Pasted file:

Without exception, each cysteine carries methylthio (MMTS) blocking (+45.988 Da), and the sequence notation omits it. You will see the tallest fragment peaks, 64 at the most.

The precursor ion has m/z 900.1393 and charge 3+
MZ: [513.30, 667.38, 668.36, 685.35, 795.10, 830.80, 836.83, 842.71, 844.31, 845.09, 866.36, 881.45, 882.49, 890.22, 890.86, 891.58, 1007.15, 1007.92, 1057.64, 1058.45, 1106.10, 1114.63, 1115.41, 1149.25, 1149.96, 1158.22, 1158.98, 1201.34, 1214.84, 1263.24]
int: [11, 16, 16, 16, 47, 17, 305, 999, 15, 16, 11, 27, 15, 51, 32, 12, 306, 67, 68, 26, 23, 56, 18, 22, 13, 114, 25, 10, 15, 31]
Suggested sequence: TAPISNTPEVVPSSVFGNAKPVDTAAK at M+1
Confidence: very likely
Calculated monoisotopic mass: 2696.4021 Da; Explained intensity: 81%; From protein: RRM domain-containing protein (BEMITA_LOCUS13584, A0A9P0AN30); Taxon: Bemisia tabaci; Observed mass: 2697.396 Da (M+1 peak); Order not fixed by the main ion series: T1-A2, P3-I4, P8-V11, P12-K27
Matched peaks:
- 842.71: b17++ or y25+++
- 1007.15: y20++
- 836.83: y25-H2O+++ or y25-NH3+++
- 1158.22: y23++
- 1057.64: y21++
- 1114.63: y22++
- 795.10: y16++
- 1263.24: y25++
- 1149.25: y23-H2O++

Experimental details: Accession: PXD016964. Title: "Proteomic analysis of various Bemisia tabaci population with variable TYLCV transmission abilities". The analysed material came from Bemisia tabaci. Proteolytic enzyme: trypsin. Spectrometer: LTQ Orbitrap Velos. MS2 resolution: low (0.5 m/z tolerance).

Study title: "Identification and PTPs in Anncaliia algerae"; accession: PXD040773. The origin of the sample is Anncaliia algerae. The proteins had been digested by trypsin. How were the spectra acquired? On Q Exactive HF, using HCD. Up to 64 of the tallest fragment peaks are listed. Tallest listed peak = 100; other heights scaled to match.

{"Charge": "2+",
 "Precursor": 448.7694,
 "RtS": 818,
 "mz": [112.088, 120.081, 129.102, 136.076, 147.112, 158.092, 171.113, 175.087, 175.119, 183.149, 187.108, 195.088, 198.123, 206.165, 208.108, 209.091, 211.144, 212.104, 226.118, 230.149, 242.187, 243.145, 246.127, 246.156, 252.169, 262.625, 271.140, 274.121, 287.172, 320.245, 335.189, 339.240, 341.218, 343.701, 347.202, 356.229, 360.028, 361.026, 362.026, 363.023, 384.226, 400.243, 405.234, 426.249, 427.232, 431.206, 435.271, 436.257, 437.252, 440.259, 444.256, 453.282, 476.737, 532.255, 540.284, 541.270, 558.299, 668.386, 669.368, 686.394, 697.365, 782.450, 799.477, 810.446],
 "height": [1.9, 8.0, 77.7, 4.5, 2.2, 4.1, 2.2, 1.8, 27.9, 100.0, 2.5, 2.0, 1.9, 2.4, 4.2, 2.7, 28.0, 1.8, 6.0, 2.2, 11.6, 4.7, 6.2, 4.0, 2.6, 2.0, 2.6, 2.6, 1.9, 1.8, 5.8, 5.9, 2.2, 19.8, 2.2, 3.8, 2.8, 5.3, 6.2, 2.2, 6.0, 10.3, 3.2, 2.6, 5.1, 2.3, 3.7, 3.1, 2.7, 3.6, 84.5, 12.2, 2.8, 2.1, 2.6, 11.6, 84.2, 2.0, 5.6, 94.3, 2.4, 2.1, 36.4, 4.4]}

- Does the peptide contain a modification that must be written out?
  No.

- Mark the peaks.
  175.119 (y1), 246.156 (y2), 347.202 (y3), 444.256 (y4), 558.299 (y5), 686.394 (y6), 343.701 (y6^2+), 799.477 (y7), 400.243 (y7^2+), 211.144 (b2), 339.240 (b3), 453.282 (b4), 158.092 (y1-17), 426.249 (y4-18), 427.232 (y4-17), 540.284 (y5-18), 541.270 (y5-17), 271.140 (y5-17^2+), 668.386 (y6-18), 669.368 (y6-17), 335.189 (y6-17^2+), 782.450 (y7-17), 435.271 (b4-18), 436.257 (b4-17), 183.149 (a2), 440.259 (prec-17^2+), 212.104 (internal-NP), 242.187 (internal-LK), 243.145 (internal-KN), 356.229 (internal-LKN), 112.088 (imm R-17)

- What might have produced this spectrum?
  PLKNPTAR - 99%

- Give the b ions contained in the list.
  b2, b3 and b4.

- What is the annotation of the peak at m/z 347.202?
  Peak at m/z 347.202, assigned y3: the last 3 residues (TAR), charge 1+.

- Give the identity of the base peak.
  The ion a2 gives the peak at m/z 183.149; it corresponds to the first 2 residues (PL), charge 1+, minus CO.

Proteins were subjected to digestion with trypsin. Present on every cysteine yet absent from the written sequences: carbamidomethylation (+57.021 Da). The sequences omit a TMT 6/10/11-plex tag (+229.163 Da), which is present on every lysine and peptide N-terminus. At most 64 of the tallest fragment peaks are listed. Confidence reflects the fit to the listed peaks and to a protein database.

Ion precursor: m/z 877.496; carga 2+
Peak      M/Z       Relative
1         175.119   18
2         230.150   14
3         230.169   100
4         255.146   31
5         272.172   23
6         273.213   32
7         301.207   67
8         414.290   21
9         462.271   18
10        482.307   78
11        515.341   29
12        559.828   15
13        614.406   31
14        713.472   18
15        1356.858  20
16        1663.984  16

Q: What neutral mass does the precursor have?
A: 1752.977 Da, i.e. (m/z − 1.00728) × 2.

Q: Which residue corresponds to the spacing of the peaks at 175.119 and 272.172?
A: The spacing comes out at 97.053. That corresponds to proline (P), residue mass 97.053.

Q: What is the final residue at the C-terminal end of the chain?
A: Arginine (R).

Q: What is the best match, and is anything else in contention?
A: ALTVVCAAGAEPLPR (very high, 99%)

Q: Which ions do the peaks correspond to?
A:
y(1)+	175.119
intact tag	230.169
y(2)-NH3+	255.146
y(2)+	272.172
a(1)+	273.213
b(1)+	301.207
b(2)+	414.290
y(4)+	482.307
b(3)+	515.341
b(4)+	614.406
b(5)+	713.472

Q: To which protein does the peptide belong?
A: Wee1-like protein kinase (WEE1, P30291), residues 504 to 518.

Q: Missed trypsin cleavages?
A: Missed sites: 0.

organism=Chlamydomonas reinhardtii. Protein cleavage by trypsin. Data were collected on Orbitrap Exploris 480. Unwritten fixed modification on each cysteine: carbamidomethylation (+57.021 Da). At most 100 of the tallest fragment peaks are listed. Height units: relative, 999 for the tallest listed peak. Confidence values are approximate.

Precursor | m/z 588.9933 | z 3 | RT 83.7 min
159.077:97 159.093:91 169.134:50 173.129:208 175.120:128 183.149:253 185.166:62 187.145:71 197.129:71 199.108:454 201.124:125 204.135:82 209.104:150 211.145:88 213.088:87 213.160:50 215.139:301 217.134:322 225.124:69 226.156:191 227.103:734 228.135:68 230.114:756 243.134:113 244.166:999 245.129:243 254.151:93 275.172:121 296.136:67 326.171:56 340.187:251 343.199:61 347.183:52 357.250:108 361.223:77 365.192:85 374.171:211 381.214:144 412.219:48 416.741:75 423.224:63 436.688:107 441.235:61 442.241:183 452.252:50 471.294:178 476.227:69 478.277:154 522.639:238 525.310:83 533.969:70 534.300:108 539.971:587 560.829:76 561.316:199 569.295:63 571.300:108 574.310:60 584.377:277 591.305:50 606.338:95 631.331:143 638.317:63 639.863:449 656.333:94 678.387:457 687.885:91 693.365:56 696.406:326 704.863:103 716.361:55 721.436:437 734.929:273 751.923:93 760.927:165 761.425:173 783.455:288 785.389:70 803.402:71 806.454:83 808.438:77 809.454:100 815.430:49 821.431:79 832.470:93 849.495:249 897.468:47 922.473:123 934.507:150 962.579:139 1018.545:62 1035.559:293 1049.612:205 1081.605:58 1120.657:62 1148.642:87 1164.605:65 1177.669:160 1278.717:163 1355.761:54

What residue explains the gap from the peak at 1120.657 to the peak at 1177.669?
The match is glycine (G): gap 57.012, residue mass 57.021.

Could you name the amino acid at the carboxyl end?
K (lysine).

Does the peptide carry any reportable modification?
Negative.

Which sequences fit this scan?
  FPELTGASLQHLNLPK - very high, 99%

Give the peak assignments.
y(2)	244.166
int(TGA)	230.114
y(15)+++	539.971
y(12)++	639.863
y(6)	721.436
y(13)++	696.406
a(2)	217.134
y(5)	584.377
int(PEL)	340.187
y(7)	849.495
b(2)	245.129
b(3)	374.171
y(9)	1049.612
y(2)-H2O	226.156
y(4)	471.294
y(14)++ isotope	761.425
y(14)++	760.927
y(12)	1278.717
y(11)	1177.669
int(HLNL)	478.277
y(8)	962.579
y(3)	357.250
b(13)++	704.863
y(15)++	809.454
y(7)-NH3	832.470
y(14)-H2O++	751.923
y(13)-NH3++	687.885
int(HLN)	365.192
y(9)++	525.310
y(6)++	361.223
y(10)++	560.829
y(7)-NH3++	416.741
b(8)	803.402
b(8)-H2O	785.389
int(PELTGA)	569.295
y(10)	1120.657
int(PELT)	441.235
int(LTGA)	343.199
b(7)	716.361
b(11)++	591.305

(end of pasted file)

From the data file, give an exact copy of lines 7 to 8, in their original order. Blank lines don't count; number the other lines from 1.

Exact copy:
Calculated monoisotopic mass: 2696.4021 Da; Explained intensity: 81%; From protein: RRM domain-containing protein (BEMITA_LOCUS13584, A0A9P0AN30); Taxon: Bemisia tabaci; Observed mass: 2697.396 Da (M+1 peak); Order not fixed by the main ion series: T1-A2, P3-I4, P8-V11, P12-K27
Matched peaks: